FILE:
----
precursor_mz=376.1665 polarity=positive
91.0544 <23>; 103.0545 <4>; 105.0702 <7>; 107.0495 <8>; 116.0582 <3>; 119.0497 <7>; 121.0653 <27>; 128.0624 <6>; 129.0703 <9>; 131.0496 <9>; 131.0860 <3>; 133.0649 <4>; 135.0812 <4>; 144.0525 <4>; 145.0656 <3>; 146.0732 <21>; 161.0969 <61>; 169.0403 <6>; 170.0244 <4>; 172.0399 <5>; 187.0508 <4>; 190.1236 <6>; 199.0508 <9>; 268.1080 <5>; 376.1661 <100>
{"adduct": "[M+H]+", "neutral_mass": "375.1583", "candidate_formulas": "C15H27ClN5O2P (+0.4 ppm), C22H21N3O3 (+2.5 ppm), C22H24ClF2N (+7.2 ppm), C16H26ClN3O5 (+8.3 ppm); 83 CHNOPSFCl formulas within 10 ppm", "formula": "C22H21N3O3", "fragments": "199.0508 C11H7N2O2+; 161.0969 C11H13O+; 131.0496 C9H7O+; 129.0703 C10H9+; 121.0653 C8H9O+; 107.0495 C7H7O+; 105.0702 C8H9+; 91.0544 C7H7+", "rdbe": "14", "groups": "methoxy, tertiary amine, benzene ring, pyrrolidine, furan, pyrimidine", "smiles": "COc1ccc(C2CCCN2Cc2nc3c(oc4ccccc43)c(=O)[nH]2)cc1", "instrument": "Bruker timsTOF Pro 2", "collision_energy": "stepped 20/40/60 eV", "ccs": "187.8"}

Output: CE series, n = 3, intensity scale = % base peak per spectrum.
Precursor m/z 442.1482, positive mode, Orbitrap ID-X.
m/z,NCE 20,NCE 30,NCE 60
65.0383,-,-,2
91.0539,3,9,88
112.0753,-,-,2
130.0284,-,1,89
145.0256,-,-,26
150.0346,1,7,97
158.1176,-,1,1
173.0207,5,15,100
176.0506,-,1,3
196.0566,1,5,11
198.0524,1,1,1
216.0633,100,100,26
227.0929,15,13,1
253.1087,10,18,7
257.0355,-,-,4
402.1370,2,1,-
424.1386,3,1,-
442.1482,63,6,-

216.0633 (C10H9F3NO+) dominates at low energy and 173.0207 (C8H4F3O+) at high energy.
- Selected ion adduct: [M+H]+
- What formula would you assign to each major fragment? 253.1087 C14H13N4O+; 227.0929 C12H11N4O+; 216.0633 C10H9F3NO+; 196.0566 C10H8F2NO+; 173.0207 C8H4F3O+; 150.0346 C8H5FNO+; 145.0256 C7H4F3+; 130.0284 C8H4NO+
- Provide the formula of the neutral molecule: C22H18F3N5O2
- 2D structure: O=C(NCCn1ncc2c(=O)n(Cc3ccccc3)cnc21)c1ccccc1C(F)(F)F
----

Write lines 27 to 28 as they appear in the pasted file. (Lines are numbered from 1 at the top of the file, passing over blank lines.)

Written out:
- What formula would you assign to each major fragment? 253.1087 C14H13N4O+; 227.0929 C12H11N4O+; 216.0633 C10H9F3NO+; 196.0566 C10H8F2NO+; 173.0207 C8H4F3O+; 150.0346 C8H5FNO+; 145.0256 C7H4F3+; 130.0284 C8H4NO+
- Provide the formula of the neutral molecule: C22H18F3N5O2